His tenure of office was to be for life or until his great-grandfather, or grandfather, should return. Having thus satisfactorily arranged this important duty for Helium, I started the following day for the Valley Dor that I might remain close to the Temple of the Sun until the fateful day that should see the opening of the prison cell where my lost love lay buried.

Hor Vastus and Kantos Kan, with my other noble lieutenants, I left with Carthoris at Helium, that he might have the benefit of their wisdom, bravery, and loyalty in the performance of the arduous duties which had devolved upon him. Only Woola, my Martian hound, accompanied me.

At my heels tonight the faithful beast moved softly in my tracks. As large as a Shetland pony, with hideous head and frightful fangs, he was indeed an awesome spectacle, as he crept after me on his ten short, muscular legs; but to me he was the embodiment of love and loyalty.

The figure ahead was that of the black dator of the First Born, Thurid, whose undying enmity I had earned that time I laid him low with my bare hands in the courtyard of the Temple of Issus, and bound him with his own harness before the noble men and women who had but a moment before been extolling his prowess.

Like many of his fellows, he had apparently accepted the new order of things with good grace, and had sworn fealty to Xodar, his new ruler; but I knew that he hated me, and I was sure that in his heart he envied and hated Xodar, so I had kept a watch upon his comings and goings, to the end that of late I had become convinced that he was occupied with some manner of intrigue.

Several times I had observed him leaving the walled city of the First Born after dark, taking his way out into the cruel and horrible Valley Dor, where no honest business could lead any man.

Tonight he moved quickly along the edge of the forest until well beyond sight or sound of the city, then he turned across the crimson sward toward the shore of the Lost Sea of Korus.

The rays of the nearer moon, swinging low across the valley, touched his jewel-incrusted harness with a thousand changing lights and glanced from the glossy ebony of his smooth hide. Twice he turned his head back toward the forest, after the manner of one who is upon an evil errand, though he must have felt quite safe from pursuit.

I did not dare follow him there beneath the moonlight, since it best suited my plans not to interrupt his—I wished him to reach his destination unsuspecting, that I might learn just where that destination lay and the business that awaited the night prowler there.

So it was that I remained hidden until after Thurid had disappeared over the edge of the steep bank beside the sea a quarter of a mile away. Then, with Woola following, I hastened across the open after the black dator.

The quiet of the tomb lay upon the mysterious valley of death, crouching deep in its warm nest within the sunken area at the south pole of the dying planet. In the far distance the Golden Cliffs raised their mighty barrier faces far into the starlit heavens, the precious metals and scintillating jewels that composed them sparkling in the brilliant light of Mars’s two gorgeous moons.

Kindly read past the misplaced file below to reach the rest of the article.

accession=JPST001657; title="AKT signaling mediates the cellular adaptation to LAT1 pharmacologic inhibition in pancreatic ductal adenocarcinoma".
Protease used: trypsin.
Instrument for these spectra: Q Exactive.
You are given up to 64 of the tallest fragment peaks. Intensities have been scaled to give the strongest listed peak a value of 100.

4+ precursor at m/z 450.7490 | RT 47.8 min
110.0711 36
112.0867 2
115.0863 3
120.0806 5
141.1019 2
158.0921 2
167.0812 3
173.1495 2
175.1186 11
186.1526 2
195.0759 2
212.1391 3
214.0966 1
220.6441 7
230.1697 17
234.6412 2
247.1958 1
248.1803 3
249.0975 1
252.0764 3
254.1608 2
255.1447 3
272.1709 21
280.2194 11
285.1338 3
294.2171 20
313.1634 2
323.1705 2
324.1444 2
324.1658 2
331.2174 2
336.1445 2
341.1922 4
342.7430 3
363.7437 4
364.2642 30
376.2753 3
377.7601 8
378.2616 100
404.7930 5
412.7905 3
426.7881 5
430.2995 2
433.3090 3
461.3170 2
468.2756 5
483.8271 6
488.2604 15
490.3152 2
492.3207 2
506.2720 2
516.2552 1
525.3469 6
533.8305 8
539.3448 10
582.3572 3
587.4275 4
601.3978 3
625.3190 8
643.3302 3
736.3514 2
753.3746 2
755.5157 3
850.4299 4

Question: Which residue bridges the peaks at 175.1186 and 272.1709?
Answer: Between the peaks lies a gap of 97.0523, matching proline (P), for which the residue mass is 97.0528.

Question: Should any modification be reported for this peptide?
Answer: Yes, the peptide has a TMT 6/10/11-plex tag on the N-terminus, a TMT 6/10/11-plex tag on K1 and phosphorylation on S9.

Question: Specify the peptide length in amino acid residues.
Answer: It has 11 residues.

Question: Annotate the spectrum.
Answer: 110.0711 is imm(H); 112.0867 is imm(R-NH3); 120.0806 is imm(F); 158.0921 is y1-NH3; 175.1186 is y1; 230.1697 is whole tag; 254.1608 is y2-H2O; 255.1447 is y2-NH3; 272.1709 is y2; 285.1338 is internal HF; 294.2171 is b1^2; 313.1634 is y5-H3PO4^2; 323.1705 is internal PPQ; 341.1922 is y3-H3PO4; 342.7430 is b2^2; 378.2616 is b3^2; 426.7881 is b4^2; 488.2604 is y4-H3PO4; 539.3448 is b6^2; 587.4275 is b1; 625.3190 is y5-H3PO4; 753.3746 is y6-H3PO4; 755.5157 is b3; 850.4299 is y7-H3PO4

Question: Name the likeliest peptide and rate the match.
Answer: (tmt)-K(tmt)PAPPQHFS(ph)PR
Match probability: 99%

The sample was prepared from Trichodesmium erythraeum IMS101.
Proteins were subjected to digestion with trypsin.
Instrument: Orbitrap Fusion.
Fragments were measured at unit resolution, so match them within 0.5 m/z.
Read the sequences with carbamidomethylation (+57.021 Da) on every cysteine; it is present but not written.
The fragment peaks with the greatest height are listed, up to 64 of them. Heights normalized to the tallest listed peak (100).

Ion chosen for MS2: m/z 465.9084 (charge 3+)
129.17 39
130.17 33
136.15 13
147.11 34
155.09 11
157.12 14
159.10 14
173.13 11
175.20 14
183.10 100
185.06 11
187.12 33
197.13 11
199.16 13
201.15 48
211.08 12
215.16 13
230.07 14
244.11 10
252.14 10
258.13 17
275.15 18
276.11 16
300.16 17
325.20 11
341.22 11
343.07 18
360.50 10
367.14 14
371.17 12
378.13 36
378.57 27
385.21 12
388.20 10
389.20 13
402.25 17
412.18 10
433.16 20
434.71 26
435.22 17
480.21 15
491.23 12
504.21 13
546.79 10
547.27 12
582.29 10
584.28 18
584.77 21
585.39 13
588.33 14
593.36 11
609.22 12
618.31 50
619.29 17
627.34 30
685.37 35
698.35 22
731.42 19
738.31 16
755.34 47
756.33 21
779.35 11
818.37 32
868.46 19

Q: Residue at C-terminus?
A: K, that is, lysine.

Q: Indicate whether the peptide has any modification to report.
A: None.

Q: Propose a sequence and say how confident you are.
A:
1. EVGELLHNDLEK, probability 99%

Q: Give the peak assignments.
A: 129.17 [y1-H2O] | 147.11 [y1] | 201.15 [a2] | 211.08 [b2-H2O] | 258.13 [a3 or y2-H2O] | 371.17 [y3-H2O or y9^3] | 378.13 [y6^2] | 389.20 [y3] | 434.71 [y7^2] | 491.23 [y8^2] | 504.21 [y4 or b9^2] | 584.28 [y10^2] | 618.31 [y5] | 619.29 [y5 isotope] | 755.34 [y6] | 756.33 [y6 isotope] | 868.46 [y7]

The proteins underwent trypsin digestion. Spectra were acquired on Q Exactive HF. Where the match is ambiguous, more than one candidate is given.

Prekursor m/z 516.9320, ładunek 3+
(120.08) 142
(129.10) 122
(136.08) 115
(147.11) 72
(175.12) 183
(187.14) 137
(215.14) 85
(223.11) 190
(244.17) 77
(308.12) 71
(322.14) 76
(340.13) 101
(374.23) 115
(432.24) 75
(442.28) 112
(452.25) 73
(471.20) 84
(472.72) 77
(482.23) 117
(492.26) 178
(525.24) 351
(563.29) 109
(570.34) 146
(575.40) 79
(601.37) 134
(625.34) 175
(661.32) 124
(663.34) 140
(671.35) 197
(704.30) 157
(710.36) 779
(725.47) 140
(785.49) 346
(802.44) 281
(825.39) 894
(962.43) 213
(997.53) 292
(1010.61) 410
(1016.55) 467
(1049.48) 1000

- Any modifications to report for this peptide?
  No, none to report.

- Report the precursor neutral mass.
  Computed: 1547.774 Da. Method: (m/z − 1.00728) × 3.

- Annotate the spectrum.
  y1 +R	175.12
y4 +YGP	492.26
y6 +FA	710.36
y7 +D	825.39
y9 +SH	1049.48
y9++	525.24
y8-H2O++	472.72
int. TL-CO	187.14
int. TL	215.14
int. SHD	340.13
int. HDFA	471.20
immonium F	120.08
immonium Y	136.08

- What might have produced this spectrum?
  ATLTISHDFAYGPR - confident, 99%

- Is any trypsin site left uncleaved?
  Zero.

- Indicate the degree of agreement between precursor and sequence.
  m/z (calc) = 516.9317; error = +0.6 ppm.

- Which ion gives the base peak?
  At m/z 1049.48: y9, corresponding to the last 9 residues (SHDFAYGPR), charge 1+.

At my back was the forest, pruned and trimmed like the sward to parklike symmetry by the browsing of the ghoulish plant men.

Before me lay the Lost Sea of Korus, while farther on I caught the shimmering ribbon of Iss, the River of Mystery, where it wound out from beneath the Golden Cliffs to empty into Korus, to which for countless ages had been borne the deluded and unhappy Martians of the outer world upon the voluntary pilgrimage to this false heaven.

The plant men, with their blood-sucking hands, and the monstrous white apes that make Dor hideous by day, were hidden in their lairs for the night.

There was no longer a Holy Thern upon the balcony in the Golden Cliffs above the Iss to summon them with weird cry to the victims floating down to their maws upon the cold, broad bosom of ancient Iss.

The navies of Helium and the First Born had cleared the fortresses and the temples of the therns when they had refused to surrender and accept the new order of things that had swept their false religion from long-suffering Mars.

In a few isolated countries they still retained their age-old power; but Matai Shang, their hekkador, Father of Therns, had been driven from his temple. Strenuous had been our endeavors to capture him; but with a few of the faithful he had escaped, and was in hiding—where we knew not.

As I came cautiously to the edge of the low cliff overlooking the Lost Sea of Korus I saw Thurid pushing out upon the bosom of the shimmering water in a small skiff—one of those strangely wrought craft of unthinkable age which the Holy Therns, with their organization of priests and lesser therns, were wont to distribute along the banks of the Iss, that the long journey of their victims might be facilitated.